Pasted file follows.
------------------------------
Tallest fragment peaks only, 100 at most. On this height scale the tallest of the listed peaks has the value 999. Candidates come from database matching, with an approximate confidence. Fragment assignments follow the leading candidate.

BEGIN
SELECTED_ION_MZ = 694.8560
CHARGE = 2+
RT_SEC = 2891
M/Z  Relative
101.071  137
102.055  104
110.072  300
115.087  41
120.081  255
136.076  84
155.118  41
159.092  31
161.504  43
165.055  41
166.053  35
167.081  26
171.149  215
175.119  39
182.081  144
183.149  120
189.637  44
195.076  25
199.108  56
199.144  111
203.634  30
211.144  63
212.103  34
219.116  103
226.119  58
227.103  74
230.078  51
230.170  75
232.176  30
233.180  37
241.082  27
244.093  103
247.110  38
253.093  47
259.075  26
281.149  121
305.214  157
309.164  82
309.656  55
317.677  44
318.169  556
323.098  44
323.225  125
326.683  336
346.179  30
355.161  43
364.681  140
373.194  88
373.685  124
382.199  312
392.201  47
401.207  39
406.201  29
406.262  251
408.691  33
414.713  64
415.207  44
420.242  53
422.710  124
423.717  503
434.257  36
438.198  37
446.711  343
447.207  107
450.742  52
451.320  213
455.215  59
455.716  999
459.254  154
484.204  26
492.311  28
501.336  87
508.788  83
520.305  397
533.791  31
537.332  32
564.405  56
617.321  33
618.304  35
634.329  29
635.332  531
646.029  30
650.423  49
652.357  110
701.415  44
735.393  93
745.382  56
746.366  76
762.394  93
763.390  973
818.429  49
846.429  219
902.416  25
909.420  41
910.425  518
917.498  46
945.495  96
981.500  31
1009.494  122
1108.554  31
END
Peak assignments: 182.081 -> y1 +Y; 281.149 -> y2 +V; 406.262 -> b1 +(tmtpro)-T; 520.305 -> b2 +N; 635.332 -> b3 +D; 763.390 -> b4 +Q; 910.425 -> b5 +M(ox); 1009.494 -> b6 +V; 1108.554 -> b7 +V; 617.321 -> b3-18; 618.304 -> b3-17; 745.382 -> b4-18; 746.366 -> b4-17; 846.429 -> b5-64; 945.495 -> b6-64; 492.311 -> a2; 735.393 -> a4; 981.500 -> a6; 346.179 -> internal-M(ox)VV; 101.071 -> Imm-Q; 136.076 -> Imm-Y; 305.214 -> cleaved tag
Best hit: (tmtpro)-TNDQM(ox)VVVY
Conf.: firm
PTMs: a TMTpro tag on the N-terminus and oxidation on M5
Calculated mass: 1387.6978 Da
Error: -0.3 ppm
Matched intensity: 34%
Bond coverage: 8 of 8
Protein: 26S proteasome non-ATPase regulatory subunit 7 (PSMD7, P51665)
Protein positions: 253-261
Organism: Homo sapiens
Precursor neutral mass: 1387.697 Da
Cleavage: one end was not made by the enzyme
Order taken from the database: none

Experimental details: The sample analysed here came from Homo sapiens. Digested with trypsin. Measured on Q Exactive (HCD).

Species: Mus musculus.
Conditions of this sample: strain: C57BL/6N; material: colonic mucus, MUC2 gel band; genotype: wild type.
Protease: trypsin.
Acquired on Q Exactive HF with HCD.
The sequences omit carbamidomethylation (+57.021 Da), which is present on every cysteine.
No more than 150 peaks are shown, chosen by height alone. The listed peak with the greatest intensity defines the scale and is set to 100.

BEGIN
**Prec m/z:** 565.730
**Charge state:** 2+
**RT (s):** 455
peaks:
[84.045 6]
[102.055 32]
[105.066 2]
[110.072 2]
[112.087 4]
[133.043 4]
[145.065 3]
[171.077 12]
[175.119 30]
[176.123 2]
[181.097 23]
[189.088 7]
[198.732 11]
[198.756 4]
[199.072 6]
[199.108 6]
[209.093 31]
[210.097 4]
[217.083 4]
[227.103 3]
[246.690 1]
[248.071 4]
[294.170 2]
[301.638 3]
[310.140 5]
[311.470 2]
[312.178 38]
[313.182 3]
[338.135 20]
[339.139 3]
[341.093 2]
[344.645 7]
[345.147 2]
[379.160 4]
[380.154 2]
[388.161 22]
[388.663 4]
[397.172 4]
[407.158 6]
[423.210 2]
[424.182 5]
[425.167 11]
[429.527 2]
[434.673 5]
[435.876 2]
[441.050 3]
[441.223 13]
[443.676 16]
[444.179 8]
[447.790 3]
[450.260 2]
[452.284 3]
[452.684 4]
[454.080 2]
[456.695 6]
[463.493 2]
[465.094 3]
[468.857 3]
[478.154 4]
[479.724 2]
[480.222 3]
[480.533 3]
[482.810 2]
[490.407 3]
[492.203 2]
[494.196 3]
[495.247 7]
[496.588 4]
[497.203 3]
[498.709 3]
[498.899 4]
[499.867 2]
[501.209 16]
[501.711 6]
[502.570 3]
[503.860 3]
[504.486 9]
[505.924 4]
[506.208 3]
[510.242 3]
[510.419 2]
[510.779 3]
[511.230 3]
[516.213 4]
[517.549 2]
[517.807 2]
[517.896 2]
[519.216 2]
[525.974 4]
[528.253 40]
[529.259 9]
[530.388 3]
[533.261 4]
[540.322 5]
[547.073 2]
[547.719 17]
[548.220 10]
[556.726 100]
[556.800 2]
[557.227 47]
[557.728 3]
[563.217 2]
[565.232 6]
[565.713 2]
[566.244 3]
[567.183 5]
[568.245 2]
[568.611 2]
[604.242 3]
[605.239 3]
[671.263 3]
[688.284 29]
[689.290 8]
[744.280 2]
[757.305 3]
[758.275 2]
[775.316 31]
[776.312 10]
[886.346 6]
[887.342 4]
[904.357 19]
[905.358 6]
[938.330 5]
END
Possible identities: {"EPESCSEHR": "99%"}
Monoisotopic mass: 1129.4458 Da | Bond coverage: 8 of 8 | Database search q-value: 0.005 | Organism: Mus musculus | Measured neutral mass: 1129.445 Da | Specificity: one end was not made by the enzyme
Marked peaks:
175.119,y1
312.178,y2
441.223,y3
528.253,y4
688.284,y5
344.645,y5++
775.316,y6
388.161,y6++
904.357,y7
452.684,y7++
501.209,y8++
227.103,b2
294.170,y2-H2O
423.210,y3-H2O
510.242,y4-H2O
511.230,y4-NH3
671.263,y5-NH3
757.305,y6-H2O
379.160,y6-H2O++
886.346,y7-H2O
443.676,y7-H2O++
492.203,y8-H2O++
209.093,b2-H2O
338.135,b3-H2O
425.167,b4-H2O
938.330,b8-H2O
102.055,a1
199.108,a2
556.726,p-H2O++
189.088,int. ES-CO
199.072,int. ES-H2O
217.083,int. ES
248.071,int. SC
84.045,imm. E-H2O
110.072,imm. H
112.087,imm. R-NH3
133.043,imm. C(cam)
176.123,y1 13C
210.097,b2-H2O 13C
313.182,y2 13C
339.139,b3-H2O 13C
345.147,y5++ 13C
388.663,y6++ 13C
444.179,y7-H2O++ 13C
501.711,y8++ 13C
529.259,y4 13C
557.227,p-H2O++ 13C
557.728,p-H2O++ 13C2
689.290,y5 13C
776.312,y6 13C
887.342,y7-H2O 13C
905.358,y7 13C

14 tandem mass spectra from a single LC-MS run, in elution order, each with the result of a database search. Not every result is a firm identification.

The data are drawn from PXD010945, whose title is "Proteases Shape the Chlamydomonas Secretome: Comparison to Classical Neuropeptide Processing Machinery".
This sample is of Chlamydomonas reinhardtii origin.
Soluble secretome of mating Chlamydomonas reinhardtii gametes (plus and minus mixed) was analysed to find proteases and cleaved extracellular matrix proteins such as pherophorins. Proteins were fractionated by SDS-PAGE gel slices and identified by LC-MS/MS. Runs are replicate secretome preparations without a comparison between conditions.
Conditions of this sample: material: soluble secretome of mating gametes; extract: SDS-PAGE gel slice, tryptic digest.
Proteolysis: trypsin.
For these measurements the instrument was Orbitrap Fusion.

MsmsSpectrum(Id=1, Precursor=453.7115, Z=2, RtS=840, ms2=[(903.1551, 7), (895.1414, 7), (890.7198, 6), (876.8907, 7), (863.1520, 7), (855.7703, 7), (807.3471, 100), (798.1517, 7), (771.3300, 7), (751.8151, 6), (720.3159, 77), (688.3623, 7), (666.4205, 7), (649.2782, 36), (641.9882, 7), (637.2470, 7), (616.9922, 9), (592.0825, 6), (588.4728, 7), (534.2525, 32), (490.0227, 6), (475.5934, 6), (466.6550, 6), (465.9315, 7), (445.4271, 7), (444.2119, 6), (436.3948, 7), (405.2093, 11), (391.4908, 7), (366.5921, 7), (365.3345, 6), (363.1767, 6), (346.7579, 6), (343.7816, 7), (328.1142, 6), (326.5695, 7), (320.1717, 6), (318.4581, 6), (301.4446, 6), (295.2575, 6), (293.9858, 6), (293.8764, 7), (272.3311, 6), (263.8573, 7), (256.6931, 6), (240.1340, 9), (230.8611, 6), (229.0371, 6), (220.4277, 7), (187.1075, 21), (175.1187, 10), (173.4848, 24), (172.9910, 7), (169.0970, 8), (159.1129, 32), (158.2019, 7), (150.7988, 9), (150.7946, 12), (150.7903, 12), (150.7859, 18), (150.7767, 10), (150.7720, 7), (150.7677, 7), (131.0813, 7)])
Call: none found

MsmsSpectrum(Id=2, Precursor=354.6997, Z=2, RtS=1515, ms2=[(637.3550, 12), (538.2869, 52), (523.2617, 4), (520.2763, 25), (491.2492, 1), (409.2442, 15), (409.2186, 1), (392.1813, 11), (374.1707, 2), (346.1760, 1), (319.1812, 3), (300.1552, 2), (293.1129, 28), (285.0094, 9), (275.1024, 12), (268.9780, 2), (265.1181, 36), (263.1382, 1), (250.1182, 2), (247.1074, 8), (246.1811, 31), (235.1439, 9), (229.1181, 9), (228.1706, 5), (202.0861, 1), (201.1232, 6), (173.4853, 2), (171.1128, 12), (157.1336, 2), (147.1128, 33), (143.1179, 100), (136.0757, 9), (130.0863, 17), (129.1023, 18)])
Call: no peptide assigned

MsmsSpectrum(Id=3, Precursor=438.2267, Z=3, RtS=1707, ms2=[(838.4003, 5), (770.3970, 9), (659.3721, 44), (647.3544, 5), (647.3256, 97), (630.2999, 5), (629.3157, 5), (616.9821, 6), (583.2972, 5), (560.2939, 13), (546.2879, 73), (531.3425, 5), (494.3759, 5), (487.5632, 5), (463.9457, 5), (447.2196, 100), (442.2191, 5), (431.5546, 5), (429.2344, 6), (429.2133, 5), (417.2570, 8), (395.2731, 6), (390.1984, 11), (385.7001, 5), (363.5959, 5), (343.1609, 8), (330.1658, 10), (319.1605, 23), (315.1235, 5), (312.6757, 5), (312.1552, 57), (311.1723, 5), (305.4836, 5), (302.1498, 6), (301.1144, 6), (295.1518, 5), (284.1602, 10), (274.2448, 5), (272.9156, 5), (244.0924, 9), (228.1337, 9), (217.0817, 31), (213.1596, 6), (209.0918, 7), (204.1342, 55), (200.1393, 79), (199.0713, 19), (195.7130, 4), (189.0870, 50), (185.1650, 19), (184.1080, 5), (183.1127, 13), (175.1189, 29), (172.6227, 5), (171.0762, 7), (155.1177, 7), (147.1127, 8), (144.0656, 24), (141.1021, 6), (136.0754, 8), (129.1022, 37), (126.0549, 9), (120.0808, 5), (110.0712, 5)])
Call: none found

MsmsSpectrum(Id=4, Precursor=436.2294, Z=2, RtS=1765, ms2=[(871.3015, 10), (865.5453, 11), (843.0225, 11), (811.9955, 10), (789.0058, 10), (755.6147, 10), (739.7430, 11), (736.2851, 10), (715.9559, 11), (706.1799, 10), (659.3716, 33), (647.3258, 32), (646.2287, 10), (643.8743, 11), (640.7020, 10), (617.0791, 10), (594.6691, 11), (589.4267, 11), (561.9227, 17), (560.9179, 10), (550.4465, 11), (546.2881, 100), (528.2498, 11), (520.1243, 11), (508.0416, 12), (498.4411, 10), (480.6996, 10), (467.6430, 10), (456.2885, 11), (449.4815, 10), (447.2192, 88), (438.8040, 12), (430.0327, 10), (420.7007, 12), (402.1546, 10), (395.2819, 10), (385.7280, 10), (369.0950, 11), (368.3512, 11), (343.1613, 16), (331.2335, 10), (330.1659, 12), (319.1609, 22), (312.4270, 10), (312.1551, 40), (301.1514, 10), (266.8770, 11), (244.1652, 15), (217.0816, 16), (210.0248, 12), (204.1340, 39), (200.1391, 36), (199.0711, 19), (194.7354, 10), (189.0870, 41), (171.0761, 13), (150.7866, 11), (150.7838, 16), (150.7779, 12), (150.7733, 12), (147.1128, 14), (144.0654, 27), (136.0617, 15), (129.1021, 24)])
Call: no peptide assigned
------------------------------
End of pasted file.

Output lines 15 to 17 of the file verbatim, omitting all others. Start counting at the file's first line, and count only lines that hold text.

161.504  43
165.055  41
166.053  35